Apple revealed that its first self-driving car crash happened in California last week.
According to the filing Apple employee Steve Kenner submitted to the California Department of Motor Vehicles, the vehicle — a Lexus RX450h — crashed during a driving test at 2:58 p.m. (PST) on August 24 near Apple’s headquarters in Cupertino.
“An Apple test vehicle in autonomous mode was rear-ended while preparing to merge onto Lawrence Expressway South from Kifer Road,” according to the report published by the DMV on Friday (August 31). “The Apple test vehicle was traveling less than 1 mph waiting for a safe gap to complete the merge when a 2016 Nissan Leaf contacted the Apple test vehicle at approximately 15 mph. Both vehicles sustained damage and no injuries were reported by either party.”
On an earnings call last year Apple CEO Tim Cook said that Apple had a “large project” focusing on autonomy and artificial intelligence. “From our point of view, autonomy is sort of the mother of all AI projects,” Cook said, according to CNBC.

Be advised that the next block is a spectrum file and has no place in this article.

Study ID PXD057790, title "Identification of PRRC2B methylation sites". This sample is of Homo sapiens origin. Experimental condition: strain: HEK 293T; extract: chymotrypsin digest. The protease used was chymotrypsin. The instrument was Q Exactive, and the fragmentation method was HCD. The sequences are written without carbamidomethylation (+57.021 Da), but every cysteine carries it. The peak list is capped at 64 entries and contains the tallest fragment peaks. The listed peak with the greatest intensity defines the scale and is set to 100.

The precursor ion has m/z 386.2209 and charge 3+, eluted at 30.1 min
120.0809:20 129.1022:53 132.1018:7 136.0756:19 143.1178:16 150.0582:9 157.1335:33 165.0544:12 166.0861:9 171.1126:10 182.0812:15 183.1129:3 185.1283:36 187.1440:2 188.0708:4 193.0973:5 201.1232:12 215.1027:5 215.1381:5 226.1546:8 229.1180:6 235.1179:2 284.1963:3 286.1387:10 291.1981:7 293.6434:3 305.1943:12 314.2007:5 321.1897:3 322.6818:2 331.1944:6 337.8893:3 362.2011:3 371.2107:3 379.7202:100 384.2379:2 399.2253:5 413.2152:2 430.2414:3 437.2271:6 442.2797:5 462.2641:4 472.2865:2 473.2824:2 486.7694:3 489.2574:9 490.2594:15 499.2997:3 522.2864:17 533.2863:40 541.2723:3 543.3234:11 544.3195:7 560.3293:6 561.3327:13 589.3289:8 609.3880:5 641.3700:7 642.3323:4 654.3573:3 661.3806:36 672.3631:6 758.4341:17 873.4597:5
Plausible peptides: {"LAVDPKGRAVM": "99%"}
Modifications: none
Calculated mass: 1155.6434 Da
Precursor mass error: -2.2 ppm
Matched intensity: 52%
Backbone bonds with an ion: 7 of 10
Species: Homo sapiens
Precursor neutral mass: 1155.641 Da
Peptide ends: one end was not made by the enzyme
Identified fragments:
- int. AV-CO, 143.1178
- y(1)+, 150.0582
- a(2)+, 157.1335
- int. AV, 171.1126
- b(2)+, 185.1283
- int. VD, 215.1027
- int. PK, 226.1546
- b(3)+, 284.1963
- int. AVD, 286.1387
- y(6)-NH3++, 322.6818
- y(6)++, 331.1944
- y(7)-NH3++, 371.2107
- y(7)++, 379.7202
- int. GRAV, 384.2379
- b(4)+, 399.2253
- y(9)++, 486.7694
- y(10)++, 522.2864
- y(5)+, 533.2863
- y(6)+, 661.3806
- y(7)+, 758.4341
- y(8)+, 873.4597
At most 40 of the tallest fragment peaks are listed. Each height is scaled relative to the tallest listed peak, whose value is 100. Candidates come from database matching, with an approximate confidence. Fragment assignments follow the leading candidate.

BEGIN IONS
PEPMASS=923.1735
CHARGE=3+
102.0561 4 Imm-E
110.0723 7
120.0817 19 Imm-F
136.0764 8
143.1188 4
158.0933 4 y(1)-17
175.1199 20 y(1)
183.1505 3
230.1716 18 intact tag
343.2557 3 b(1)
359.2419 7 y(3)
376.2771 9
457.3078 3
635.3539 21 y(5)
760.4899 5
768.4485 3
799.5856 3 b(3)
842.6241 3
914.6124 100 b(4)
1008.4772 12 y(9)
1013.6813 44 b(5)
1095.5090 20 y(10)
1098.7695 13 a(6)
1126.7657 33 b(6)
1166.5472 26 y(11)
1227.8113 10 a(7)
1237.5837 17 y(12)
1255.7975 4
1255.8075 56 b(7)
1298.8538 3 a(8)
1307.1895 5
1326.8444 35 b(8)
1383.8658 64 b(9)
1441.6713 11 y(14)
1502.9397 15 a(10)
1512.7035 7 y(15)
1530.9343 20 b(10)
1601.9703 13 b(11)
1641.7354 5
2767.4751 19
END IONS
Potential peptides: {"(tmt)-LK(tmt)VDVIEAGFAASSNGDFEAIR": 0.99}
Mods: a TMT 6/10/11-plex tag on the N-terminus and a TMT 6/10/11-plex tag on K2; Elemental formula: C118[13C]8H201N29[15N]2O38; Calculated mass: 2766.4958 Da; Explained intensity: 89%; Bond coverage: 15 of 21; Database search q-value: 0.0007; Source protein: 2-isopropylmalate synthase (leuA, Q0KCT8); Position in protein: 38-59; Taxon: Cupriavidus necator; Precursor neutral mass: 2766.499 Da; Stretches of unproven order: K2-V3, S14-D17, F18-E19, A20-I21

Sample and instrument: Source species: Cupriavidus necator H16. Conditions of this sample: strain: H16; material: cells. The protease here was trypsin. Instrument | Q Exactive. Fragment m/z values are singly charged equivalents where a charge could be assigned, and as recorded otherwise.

Alphabet subsidiaries Waymo and Google have so far reported around 33 collisions involving their self-driving cars. And earlier this year, Uber’s self-driving car in Tempe, Arizona, struck and killed a pedestrian, marking the first known fatality of a pedestrian by an autonomous vehicle.
Apple secured a self-driving road test permit from the California DMV in 2017, allowing the company to test the technology in three Lexus RX 450h models, a luxury hybrid SUV. Apple joined 29 other automotive and tech companies who have received test permits in California for self-driving technology.
It’s not surprising that companies want to get in on the autonomous action. Research from McKinsey projects that new services — including on-demand mobility services and data-driven services like connected car applications, software and remote services — could create up to $1.5 trillion in additional revenue potential in the automotive industry by 2030.